If you were in worship this past Sunday, you might have seen our children’s director do a crazy announcement video using the Red Starbucks cup. (You can watch the video here.) When Leah told me about the announcement video and using the Red Cup, she also explained to me the controversy surrounding those cups. I had a hard time believing her, so I checked it out myself and was shocked at what I found.
In case you haven’t heard, Starbucks has created quite a “brew-haha” (pun intended) with the introduction of these Red Christmas cups. As I was reading about the situation, I was amazed to discover how some people viewed the Red Cups. Apparently, because Starbucks used plain, simple Red Cups without Christmas decoration on it, there were some who claimed the Red Cup “denies the hope of Jesus.” And it seems that those Red Cups were “oppressing Christians by insulting Christmas.”
I thought about it for a few minutes then decided to go to a Starbucks and check these offensive Red Cups out for myself. I asked the barista for one the offending cups. And even though she gave me one of those “are you crazy” looks, she handed me a plain red cup. As I held it in my hand, carefully examining it, I did not feel offended at all. In fact, I was surprised and thankful. Surprised because Starbucks actually “got it” better than I sometimes do. And thankful because they reminded me of how Christmas should be celebrated.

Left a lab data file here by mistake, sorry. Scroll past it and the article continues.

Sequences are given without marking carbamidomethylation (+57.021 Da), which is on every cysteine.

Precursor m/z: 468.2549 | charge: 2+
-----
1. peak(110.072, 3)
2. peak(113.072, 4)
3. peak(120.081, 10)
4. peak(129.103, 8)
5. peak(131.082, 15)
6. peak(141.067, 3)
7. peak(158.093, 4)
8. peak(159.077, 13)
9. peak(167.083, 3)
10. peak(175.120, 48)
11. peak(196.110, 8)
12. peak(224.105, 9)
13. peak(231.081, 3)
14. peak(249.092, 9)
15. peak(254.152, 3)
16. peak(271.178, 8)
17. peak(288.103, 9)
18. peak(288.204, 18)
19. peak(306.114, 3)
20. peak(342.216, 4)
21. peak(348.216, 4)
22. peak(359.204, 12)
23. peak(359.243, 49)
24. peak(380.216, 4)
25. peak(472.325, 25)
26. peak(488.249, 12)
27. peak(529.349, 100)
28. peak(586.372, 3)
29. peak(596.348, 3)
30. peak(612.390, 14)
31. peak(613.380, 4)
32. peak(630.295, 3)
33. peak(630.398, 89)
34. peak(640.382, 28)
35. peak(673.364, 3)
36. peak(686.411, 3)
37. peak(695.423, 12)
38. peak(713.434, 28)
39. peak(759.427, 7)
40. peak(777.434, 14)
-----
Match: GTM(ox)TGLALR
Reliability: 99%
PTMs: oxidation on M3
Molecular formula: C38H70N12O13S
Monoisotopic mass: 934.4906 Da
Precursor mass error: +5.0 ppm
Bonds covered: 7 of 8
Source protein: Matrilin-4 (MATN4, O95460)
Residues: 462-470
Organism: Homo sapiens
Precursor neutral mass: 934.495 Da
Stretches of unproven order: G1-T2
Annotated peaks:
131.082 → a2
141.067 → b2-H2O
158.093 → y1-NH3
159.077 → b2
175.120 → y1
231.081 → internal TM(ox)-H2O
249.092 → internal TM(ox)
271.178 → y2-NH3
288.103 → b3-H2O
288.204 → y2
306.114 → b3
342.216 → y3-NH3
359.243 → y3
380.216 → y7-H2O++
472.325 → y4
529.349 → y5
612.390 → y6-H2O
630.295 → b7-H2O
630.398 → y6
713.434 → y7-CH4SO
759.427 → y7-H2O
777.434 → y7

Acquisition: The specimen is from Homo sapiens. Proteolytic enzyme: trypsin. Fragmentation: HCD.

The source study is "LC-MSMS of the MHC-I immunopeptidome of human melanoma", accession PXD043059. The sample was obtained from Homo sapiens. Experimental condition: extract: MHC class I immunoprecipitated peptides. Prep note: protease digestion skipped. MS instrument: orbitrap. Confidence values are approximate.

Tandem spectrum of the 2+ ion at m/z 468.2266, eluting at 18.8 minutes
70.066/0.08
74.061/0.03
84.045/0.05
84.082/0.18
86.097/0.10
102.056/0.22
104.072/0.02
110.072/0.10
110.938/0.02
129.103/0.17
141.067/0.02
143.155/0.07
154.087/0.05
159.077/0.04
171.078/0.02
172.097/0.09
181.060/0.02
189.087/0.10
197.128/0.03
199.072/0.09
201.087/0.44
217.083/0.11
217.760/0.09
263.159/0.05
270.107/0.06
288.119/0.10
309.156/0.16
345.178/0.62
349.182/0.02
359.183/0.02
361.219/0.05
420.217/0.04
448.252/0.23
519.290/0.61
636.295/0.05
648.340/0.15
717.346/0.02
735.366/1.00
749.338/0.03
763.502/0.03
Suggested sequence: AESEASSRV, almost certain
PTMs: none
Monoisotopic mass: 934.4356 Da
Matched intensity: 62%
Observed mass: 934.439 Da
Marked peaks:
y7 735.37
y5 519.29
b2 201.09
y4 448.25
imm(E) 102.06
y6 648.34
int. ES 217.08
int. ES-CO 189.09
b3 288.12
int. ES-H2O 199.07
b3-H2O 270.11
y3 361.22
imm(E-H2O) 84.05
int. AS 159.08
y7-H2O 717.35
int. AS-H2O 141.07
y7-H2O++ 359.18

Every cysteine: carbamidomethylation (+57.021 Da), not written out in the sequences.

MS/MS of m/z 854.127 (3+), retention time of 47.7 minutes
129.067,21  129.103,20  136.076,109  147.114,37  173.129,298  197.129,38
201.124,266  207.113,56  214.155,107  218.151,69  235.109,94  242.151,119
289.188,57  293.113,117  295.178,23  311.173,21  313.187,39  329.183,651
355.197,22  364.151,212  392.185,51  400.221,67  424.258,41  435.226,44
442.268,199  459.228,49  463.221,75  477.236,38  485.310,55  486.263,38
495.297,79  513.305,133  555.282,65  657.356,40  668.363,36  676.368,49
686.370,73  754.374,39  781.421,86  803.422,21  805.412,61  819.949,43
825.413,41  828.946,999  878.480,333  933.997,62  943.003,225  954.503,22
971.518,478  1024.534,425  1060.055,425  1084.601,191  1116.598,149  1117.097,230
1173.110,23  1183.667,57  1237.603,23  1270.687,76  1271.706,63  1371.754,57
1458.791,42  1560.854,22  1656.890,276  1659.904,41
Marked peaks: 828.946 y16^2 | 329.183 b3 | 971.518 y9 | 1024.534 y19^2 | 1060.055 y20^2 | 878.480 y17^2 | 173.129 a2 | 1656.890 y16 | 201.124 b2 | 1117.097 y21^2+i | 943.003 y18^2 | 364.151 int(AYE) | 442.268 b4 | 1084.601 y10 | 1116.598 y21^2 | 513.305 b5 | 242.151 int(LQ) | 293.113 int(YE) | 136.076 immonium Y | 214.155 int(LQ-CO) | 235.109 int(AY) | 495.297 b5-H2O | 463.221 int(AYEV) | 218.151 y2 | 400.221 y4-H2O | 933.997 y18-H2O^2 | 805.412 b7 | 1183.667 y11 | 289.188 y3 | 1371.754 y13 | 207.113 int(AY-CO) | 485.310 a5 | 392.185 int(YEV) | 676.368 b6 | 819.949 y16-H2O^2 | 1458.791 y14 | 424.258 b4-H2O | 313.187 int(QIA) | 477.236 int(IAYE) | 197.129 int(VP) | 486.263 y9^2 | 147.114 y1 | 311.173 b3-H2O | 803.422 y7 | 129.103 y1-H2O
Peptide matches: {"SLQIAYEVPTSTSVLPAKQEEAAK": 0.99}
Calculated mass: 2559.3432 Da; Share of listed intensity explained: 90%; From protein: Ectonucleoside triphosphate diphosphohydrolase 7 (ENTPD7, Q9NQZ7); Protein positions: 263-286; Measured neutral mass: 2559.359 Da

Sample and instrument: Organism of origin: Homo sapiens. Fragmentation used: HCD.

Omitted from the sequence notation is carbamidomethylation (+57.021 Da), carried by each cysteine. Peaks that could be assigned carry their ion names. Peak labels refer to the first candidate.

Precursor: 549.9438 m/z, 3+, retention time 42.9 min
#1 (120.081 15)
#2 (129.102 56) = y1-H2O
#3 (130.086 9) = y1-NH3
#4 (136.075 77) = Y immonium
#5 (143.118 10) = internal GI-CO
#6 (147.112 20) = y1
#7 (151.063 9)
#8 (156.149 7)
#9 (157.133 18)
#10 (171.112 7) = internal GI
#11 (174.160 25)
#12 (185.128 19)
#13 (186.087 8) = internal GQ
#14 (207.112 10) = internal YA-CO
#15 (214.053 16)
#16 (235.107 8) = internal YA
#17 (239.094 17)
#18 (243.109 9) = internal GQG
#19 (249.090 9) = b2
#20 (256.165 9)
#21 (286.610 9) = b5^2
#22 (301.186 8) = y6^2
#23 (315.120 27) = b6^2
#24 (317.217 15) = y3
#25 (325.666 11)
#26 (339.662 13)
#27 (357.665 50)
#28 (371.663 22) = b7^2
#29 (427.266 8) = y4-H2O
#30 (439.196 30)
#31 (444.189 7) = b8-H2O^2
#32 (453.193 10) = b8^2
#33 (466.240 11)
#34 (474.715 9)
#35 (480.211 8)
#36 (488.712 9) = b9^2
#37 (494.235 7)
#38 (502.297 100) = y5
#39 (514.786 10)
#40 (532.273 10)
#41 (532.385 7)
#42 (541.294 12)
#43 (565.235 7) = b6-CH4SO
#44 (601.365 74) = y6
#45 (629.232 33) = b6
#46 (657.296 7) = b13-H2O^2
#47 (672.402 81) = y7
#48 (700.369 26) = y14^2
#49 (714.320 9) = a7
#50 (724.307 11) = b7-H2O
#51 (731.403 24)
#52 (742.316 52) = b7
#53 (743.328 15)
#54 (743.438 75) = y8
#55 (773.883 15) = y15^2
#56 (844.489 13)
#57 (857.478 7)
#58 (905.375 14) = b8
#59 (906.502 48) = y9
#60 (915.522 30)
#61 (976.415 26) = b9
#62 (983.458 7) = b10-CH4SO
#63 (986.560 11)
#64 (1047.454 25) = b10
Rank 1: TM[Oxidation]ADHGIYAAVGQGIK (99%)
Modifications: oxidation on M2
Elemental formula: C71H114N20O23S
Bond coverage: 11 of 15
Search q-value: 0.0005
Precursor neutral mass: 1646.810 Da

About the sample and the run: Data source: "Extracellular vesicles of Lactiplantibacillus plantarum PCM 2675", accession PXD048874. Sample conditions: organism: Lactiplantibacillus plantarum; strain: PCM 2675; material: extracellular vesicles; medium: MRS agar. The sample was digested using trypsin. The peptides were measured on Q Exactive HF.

I look at the Red Cup and am reminded that we often complicate Christmas. All the glitter, lights, tinsel, and decorations of Christmas can be overwhelming, and we can easily miss the revolution of grace that is Christmas. After all, the Creator of the Universe slipped in to human history without much glitter and lights with very little fanfare. Now when I see a Starbucks Red Cup, I am reminded to keep it simple rather than trying to fill every minute of every day with busyness.
So thank you Starbucks for reminding me what I sometimes forget. Thank you for reminding me that as a follower of Jesus maybe I should spend more time trying to change the world rather than change your Red Cups. And maybe rather than getting worked up about “Keeping Christ in Christmas” I could focus on being more Christ-like myself.
You know, rather than boycotting Starbucks, I think I just might spend some extra time there. Yep,l that is what I am going to do and while at Starbucks I will probably buy someone a drink in a Red Cup; someone who needs something warm to drink, simply a smile and an act of grace. Who knows, maybe I will be offering a Red Cup to Jesus Himself. After all, isn’t that what He said about serving and loving the “least of these”?